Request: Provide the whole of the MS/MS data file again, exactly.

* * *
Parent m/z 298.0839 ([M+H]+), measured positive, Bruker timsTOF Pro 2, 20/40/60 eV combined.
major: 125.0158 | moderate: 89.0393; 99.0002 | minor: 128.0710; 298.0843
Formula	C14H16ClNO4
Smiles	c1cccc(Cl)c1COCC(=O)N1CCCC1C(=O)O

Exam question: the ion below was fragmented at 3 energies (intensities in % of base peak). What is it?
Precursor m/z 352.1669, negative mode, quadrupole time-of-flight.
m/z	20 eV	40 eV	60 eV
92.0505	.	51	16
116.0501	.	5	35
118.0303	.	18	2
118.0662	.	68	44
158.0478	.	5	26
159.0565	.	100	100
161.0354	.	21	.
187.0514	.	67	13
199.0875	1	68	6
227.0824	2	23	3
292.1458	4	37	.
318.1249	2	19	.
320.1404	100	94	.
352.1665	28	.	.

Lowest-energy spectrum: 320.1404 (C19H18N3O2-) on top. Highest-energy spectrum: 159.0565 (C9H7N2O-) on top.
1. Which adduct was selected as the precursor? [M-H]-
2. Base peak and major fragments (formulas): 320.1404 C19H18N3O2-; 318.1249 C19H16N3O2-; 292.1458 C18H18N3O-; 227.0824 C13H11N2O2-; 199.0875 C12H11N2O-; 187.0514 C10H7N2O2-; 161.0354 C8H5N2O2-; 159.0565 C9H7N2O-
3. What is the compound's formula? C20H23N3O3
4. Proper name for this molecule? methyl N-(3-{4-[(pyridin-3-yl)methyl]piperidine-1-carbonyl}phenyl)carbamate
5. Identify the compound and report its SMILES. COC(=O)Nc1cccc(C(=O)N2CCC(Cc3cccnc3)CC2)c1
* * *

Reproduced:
Parent m/z 298.0839 ([M+H]+), measured positive, Bruker timsTOF Pro 2, 20/40/60 eV combined.
major: 125.0158 | moderate: 89.0393; 99.0002 | minor: 128.0710; 298.0843
Formula	C14H16ClNO4
Smiles	c1cccc(Cl)c1COCC(=O)N1CCCC1C(=O)O

Exam question: the ion below was fragmented at 3 energies (intensities in % of base peak). What is it?
Precursor m/z 352.1669, negative mode, quadrupole time-of-flight.
m/z	20 eV	40 eV	60 eV
92.0505	.	51	16
116.0501	.	5	35
118.0303	.	18	2
118.0662	.	68	44
158.0478	.	5	26
159.0565	.	100	100
161.0354	.	21	.
187.0514	.	67	13
199.0875	1	68	6
227.0824	2	23	3
292.1458	4	37	.
318.1249	2	19	.
320.1404	100	94	.
352.1665	28	.	.

Lowest-energy spectrum: 320.1404 (C19H18N3O2-) on top. Highest-energy spectrum: 159.0565 (C9H7N2O-) on top.
1. Which adduct was selected as the precursor? [M-H]-
2. Base peak and major fragments (formulas): 320.1404 C19H18N3O2-; 318.1249 C19H16N3O2-; 292.1458 C18H18N3O-; 227.0824 C13H11N2O2-; 199.0875 C12H11N2O-; 187.0514 C10H7N2O2-; 161.0354 C8H5N2O2-; 159.0565 C9H7N2O-
3. What is the compound's formula? C20H23N3O3
4. Proper name for this molecule? methyl N-(3-{4-[(pyridin-3-yl)methyl]piperidine-1-carbonyl}phenyl)carbamate
5. Identify the compound and report its SMILES. COC(=O)Nc1cccc(C(=O)N2CCC(Cc3cccnc3)CC2)c1